Experimental and clinical transplantation : official journal of the Middle East Society for Organ Transplantation 2015 10 1415(2) 235-238 doi 10.6002/ect.2014.0261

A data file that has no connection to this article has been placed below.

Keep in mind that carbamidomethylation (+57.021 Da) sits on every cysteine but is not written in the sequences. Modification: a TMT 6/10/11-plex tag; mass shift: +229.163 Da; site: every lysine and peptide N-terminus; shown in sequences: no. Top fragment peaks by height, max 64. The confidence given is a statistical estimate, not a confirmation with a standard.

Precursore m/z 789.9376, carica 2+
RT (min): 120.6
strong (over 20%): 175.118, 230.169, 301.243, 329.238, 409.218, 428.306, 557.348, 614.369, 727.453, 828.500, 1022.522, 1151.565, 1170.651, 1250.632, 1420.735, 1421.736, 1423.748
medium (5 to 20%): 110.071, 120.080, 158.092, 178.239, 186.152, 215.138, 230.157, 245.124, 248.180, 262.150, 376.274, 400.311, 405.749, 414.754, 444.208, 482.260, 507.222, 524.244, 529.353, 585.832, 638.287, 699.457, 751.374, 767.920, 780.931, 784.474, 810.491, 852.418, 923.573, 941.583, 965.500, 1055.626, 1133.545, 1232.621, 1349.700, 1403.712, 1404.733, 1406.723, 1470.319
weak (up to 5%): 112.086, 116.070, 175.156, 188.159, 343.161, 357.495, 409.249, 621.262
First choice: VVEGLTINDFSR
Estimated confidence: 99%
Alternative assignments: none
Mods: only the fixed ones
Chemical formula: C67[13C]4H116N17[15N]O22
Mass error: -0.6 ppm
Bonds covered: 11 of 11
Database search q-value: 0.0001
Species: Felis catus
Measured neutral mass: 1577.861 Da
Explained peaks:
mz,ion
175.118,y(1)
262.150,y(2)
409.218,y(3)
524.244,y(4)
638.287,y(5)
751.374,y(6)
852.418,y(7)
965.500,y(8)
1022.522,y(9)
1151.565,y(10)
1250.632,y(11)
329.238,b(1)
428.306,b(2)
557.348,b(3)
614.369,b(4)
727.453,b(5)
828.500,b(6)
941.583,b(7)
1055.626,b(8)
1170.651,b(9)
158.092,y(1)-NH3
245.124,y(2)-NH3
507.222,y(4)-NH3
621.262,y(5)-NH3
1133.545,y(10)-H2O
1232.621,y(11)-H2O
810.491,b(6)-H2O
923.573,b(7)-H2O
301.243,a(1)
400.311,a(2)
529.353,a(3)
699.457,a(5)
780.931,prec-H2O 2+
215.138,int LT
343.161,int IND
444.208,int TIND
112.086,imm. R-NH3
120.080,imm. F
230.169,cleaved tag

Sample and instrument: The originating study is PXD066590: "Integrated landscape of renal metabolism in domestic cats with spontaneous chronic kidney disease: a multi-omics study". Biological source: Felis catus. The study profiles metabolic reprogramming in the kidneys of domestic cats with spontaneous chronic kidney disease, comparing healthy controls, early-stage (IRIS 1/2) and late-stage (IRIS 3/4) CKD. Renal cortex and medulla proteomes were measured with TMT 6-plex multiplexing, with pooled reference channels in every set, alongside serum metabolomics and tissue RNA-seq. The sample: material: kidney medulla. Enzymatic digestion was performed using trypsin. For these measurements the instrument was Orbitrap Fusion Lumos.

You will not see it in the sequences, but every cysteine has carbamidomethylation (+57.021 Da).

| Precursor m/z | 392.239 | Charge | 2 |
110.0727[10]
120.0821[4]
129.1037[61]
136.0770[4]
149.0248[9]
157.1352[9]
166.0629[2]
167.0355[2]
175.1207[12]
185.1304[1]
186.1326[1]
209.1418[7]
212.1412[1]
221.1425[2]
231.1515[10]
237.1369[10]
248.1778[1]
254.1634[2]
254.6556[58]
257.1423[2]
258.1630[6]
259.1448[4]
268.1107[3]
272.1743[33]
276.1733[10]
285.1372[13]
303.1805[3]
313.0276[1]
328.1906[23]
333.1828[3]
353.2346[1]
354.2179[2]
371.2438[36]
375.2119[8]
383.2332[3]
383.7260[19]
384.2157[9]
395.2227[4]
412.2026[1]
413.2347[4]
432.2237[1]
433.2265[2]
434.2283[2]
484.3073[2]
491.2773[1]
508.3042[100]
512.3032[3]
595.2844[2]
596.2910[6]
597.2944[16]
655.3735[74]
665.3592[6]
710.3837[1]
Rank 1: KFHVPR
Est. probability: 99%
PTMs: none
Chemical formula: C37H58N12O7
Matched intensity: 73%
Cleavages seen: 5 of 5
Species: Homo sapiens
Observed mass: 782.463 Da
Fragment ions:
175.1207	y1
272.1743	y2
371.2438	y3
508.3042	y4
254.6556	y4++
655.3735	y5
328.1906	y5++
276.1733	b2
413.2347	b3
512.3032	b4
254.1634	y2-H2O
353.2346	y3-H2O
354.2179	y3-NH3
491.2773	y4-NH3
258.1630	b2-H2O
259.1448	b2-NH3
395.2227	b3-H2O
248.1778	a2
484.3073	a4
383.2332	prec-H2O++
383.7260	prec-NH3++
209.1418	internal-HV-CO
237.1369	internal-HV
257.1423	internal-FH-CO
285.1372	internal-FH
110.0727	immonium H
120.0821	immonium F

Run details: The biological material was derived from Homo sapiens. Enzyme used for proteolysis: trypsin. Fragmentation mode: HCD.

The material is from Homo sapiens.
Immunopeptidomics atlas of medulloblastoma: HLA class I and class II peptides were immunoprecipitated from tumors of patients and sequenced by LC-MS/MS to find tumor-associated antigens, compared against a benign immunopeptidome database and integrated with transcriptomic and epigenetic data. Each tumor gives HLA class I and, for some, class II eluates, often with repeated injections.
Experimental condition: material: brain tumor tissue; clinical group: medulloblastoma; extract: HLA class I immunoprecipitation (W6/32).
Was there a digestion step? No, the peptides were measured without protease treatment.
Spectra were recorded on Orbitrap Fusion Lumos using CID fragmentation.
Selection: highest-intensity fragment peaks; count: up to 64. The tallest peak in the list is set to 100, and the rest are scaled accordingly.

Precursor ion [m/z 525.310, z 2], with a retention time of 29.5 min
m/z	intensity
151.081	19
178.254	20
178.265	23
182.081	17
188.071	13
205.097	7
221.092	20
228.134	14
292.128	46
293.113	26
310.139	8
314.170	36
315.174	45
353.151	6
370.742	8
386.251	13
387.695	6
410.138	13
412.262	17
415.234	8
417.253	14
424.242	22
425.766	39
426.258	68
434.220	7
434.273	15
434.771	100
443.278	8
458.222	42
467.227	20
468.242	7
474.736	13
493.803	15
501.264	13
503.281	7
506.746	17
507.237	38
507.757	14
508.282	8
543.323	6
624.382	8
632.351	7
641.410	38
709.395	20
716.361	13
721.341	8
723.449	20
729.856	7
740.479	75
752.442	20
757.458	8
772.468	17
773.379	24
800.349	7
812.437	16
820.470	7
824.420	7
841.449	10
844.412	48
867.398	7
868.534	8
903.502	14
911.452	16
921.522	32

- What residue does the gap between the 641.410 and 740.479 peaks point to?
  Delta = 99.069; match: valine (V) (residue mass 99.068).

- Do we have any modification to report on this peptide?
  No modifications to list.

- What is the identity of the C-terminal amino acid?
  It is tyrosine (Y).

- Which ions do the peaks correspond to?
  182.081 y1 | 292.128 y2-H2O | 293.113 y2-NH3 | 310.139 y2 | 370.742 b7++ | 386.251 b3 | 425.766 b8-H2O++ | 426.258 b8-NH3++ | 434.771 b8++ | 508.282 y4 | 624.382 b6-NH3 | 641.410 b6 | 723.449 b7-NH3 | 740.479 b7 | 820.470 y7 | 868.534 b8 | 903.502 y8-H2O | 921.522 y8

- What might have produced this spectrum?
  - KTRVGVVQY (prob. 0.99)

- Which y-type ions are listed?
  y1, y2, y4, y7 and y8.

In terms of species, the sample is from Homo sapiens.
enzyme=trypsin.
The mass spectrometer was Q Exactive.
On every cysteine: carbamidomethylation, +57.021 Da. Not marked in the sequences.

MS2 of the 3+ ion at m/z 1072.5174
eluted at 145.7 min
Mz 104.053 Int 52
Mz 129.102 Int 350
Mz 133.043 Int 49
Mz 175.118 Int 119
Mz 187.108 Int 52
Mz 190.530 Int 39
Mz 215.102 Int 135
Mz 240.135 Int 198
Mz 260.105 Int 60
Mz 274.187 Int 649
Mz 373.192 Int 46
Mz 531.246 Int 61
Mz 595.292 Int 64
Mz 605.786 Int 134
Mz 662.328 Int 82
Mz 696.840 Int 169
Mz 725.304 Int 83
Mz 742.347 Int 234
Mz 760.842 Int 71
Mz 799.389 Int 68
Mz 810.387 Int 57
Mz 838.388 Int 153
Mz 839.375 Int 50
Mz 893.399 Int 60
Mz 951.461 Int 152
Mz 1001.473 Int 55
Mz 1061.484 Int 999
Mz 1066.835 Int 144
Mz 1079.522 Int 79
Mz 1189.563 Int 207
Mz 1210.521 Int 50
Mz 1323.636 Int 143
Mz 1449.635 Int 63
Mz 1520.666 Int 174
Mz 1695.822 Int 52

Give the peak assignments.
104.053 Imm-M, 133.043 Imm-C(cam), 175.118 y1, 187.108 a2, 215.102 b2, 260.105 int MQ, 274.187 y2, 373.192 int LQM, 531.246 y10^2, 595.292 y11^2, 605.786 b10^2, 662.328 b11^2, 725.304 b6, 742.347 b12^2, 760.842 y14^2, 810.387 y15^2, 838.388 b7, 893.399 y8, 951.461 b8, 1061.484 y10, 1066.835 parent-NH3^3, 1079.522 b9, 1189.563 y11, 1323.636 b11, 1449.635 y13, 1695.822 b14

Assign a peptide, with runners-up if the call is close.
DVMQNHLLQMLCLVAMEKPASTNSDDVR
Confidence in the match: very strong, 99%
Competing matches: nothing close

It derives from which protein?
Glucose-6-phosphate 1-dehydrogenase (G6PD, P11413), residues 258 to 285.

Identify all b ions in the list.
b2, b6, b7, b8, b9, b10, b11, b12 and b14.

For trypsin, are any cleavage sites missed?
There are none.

A 53-year-old woman with myelodysplastic syndrome received a cord blood transplant because she had frequent episodes of febrile neutropenia. As a conditioning regimen for transplant, she received 12 Gy total body irradiation, intravenous cytosine arabinoside 3 g/m2 every 12 hours on days -5 and -4, and cyclophosphamide 60 mg/kg/day on days -3 and -2. She received tacrolimus and short-term methotrexate treatment as prophylaxis for graft-versus-host disease. Her cardiac function was normal before transplant. She developed acute heart failure with a mild pericardial effusion 11 days after transplant, but her failure improved with a diuretic, vasodilator, and inotropic agent. She complained of dyspnea, and chest auscultation revealed pericardial friction rubs on day 28. Massive pericardial effusion was detected by echocardiography and pericarditis was diagnosed. The pericardial space was drained by pericardiocentesis. The pericardial fluid was exudative, but no bacteria or fungi were cultured. On viral polymerase chain reaction examination, human herpesvirus-6 was detected at a level of 3 × 104 copies/mL in the pericardial effusion, but not in the peripheral blood. With conservative treatment alone, that did not include antiviral therapy, her symptoms disappeared on day 56. We conclude that human herpesvirus-6 reactivation may have been associated with her pericarditis.